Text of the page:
Three and a half years ago, Tim moved in with me, bringing with him over two thousand books. I must have owned five hundred, and we spent about a week sorting them all and when we came across duplicates, deciding which one to get rid of. The only book where we kept both copies was The Heart is a Lonely Hunter by Carson McCullers because before Tim moved in we’d both read it at the same time. I’ve always liked the idea of having my books filed properly so I could easily find things but I never got round to it when I lived on my own. But now all the paperback fiction is organised alphabetically, non-fiction is by genre, and hardback fiction has its own shelves because of the size issue. Like I said, I leave the filing to Tim, because I haven’t got the patience to move everything along in order to squeeze in a new paperback.

What was the first book you ever bought with your own money and does it reside on your shelves now?

I think it was probably Freefall by William Golding. I won the art prize at school a few times for which I received a book token, so I would go to my local bookshop in Thame, and browse. I probably chose it because of its cover. The bookshop used to be called The Red House; it’s still there but it’s now The Book House. I still have the original copy of Freefall, but I can’t remember anything about the story. I should probably re-read it.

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Are there any guilty pleasures on your bookshelves you would be embarrassed people might see, or like me do you have a hidden shelf for those somewhere else in the house?

[Simon – the photo of the Scrabble dictionary (above) is to go with this answer] There’s nothing on my shelves I would be embarrassed by, or at least if there is, I’m hoping it will disappear through sheer quantity of books. Although, I’ve just remembered that I do have a book which lives in a drawer. It’s put away not because I’m embarrassed by it, but because of the state it is in. I really should buy another.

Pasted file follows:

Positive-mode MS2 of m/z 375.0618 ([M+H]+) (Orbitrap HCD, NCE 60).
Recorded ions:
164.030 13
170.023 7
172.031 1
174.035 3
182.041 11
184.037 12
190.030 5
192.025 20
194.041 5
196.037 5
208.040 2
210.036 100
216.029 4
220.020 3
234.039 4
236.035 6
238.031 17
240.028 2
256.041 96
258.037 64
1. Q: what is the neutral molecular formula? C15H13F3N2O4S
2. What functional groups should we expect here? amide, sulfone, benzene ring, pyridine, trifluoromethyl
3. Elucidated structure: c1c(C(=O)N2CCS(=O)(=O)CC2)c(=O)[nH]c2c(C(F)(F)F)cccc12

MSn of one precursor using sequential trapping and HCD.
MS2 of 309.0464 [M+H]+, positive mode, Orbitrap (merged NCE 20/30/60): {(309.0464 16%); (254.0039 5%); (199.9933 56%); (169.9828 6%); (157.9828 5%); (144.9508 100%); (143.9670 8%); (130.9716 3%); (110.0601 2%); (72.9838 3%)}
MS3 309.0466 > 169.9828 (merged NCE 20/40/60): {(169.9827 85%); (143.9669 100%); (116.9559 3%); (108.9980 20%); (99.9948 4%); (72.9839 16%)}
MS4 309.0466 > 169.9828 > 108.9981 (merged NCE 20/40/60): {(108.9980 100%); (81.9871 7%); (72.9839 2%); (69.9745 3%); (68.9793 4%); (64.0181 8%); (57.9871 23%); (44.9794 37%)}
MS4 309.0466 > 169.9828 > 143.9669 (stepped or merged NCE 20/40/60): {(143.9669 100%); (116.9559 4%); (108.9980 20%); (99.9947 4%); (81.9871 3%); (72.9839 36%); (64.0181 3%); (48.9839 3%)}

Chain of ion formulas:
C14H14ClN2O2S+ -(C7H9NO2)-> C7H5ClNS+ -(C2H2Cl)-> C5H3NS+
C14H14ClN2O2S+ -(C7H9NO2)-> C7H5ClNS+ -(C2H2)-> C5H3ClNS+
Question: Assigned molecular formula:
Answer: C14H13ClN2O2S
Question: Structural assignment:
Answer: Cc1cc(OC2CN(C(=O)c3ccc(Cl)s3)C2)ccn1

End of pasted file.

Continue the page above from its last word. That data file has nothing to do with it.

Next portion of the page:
Which book on the shelves is your most prized, mine would be a collection of Conan Doyle stories my Great Uncle Derrick memorised and retold me on long walks and then gave me when I was older? Which books would you try and save if (heaven forbid) there was a fire?

My first choice, if I’m allowed, would be the book my daughter wrote when she was about four. Actually, she dictated it rather than wrote it and she drew the pictures. She also made the jacket for it out of clay, which is not very practical. It starts, ‘The fairies lived on the mountain’. But of the published books I own, that’s such a hard thing to choose. Perhaps one of those my Dad bought me when I was a child (The Pocket Oxford Dictionary from 1975 or Complete Poems for Children by James Reeves, illustrated by Edward Ardizzone) or the first paperback American publication of We Have Always Lived in the Castle, by Shirley Jackson, which Tim gave to me.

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What is the first ‘grown up’, and I don’t mean in a ‘Fifty Shades of Grey’ way, that you remember on your parent’s shelves or at the library, you really wanted to read? Did you ever get around to it and are they on your shelves now?